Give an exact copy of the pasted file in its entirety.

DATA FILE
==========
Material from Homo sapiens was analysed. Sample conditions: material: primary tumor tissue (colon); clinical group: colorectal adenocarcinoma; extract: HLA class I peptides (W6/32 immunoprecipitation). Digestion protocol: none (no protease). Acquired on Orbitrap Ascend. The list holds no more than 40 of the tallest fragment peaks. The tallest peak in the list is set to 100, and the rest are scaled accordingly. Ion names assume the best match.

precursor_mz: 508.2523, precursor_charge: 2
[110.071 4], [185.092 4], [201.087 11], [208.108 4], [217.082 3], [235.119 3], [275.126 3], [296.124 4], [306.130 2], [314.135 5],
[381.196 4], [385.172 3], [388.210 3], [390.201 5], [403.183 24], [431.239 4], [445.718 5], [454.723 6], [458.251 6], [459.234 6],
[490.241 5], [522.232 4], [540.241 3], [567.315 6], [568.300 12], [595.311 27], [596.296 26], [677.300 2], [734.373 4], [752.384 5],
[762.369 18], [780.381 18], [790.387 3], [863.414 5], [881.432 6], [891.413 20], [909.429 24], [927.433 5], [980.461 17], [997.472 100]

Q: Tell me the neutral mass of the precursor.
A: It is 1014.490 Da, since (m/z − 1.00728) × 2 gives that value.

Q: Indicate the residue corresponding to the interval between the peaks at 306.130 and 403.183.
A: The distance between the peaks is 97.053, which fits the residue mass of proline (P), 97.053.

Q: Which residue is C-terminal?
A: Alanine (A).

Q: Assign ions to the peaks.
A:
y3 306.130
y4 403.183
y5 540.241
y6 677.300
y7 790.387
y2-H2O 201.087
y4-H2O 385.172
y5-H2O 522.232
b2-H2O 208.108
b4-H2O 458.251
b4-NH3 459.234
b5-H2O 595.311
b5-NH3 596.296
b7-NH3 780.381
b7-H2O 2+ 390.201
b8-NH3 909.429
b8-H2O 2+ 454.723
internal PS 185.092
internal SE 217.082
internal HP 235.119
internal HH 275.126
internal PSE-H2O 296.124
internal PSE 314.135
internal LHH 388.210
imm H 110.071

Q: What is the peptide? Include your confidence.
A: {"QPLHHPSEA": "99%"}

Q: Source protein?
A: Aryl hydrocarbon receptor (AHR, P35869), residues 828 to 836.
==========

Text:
Material from Homo sapiens was analysed. Sample conditions: material: primary tumor tissue (colon); clinical group: colorectal adenocarcinoma; extract: HLA class I peptides (W6/32 immunoprecipitation). Digestion protocol: none (no protease). Acquired on Orbitrap Ascend. The list holds no more than 40 of the tallest fragment peaks. The tallest peak in the list is set to 100, and the rest are scaled accordingly. Ion names assume the best match.

precursor_mz: 508.2523, precursor_charge: 2
[110.071 4], [185.092 4], [201.087 11], [208.108 4], [217.082 3], [235.119 3], [275.126 3], [296.124 4], [306.130 2], [314.135 5],
[381.196 4], [385.172 3], [388.210 3], [390.201 5], [403.183 24], [431.239 4], [445.718 5], [454.723 6], [458.251 6], [459.234 6],
[490.241 5], [522.232 4], [540.241 3], [567.315 6], [568.300 12], [595.311 27], [596.296 26], [677.300 2], [734.373 4], [752.384 5],
[762.369 18], [780.381 18], [790.387 3], [863.414 5], [881.432 6], [891.413 20], [909.429 24], [927.433 5], [980.461 17], [997.472 100]

Q: Tell me the neutral mass of the precursor.
A: It is 1014.490 Da, since (m/z − 1.00728) × 2 gives that value.

Q: Indicate the residue corresponding to the interval between the peaks at 306.130 and 403.183.
A: The distance between the peaks is 97.053, which fits the residue mass of proline (P), 97.053.

Q: Which residue is C-terminal?
A: Alanine (A).

Q: Assign ions to the peaks.
A:
y3 306.130
y4 403.183
y5 540.241
y6 677.300
y7 790.387
y2-H2O 201.087
y4-H2O 385.172
y5-H2O 522.232
b2-H2O 208.108
b4-H2O 458.251
b4-NH3 459.234
b5-H2O 595.311
b5-NH3 596.296
b7-NH3 780.381
b7-H2O 2+ 390.201
b8-NH3 909.429
b8-H2O 2+ 454.723
internal PS 185.092
internal SE 217.082
internal HP 235.119
internal HH 275.126
internal PSE-H2O 296.124
internal PSE 314.135
internal LHH 388.210
imm H 110.071

Q: What is the peptide? Include your confidence.
A: {"QPLHHPSEA": "99%"}

Q: Source protein?
A: Aryl hydrocarbon receptor (AHR, P35869), residues 828 to 836.